17/01/2014 Back To The Future
Repost of our CEO Adam’s blog post earlier this week on the next steps and future of movie industry.
The future of the film industry has been debated by legends of the screen from the great Steven Spielberg to a recent open letter by Martin Scorsese . One thinks the future looks bright, the other sees inevitable change.
As artists who have created some of the best content in the last 4 decades, they are well placed to talk about this business. Spielberg is also a businessman who has had a principle interest in DreamWorks since its inception in 1994.
I spend a lot my time discussing this industry with a wide range of people from journalists through to marketing practitioners through to distributors and exhibition. We all share a common passion for the business, but we all tend to view it from a different side of the same coin.
There are 2 key issues as I see it:
- 1. The blurred line between art and commerce
- 2. The changing nature of the distribution and marketing model
So is film an art-form or a business? Its both of course, but the reality is it’s a business first and an art-form second (it was the opposite in the 70’s for example when film hit a creative peak). Breaking it down into simple terms, film is a product. Products are financed. Financing requires investment and therefore a return. Movies aren’t made for fun, they are made for money. Every time a movie makes money, it perpetuates a cycle of MORE (MORE product, MORE work for film makers, MORE investment in the industry, MORE confidence) not necessarily better. Every time a movie loses money it perpetuates a cycle of LESS (LESS opportunity for that film maker, LESS confidence in their ability to deliver better results, LESS investment, LESS product, LESS jobs). Now many people are in denial about this. But that’s the reality of living in a capitalist society and our existing macro-economic environment.
One of the most subjective terms we have in our business is ‘quality’. Who determines what constitutes quality? Journalists? Awards? Todays business is ALL about the consumer. Why are we moving towards a franchise business? Because audiences demand it by voting with their feet. The consumer decides. So we ought to listen. That doesn’t mean there shouldn’t be an independent industry, but they are challenged by a distribution and marketing model that requires change and innovation.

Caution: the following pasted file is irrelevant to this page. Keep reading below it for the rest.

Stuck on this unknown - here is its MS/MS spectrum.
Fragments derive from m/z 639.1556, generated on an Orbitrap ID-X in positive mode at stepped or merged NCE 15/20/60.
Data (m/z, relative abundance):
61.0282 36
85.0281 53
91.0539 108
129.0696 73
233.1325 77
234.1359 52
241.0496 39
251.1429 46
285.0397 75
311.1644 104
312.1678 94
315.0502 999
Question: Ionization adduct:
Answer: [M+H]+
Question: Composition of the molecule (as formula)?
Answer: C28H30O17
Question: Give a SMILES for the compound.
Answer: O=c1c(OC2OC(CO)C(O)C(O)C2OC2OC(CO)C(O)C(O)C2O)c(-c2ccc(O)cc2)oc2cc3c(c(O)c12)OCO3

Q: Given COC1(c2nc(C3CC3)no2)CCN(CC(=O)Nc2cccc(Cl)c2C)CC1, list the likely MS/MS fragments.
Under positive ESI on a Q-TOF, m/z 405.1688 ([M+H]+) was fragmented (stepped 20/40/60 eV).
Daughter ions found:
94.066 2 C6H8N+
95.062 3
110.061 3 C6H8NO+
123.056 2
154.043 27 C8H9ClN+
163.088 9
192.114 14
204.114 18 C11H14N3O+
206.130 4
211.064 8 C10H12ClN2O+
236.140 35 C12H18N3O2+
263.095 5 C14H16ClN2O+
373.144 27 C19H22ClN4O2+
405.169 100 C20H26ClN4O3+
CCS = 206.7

I have a huge respect for journalists and industry experts but the reality is that their influence has waned in recent years. We now live in a peer to peer society where influence is no longer generated by ‘experts’. Consumers would rather listen to sources they trust, primarily their friends. Hence peer to peer. So as influence migrates to the consumer, as marketers, we need to focus on effective awareness, targeted segmentation and one to one marketing.
And here is that other issue for independent film. Its becoming cost prohibitive to compete with the big players. There is less space in the theatre (in Italy, there are 700 movies released a year in a market that closes in the summer making it a 9 month market versus the 12 months we enjoy). In todays market, you open or die. Media has proliferated so finding the right channels for awareness are more challenging. Traditional media has become too expensive, and quite frankly, if you want to reach 30 million European cinema goers, why market to 300 million people, some of which never go to the cinema? I would argue this is not effective awareness. Its just throwing a large net into the sea and seeing what you get back.
Every time I read an article about challenges in the film industry they focus on the distribution model. I’d like to see more attention on changing the marketing model. If your audience have the greatest influence, speak directly to them. LISTEN to them. Don’t just make a TV spot, talk AT them and expect them to come. If you build it, they most certainly will not come. If you listen and engage, they may.
I see very bright things ahead for the industry but there will be further change before this happens. Unfortunately I believe more Independent distributors will go to the wall. I believe that there will be more studio consolidation and I also believe we will see a mini-major acquire a Studio before too long. Exhibition needs to find its mojo. Because it’s run primarily by venture capitalists, they have stopped caring about the people that matter the most. Their audience. If you want to see how it’s done properly, go to the Arclight in Los Angeles. They still believe in the cinema going experience and they love their consumer.
In terms of marketing it’s only a matter of time before we see the model shift. Who’s going to be the brave one who buys 1 or 2 key TV spots in prime time and focuses the rest of their investment in other more cost effective channels? Who’s going to take a much more integrated approach towards marketing and less siloed? I’d like to see the power move away from media agencies and I’d love to see a new approach to incentivising change in the business. Risk should be rewarded, not punished with the threat of redundancy. An incentive based system would produce better results and more focus across the lifecycle of the product.
That’s not to say no-one is doing it right, but I do see a step change on the horizon. Fun times ahead.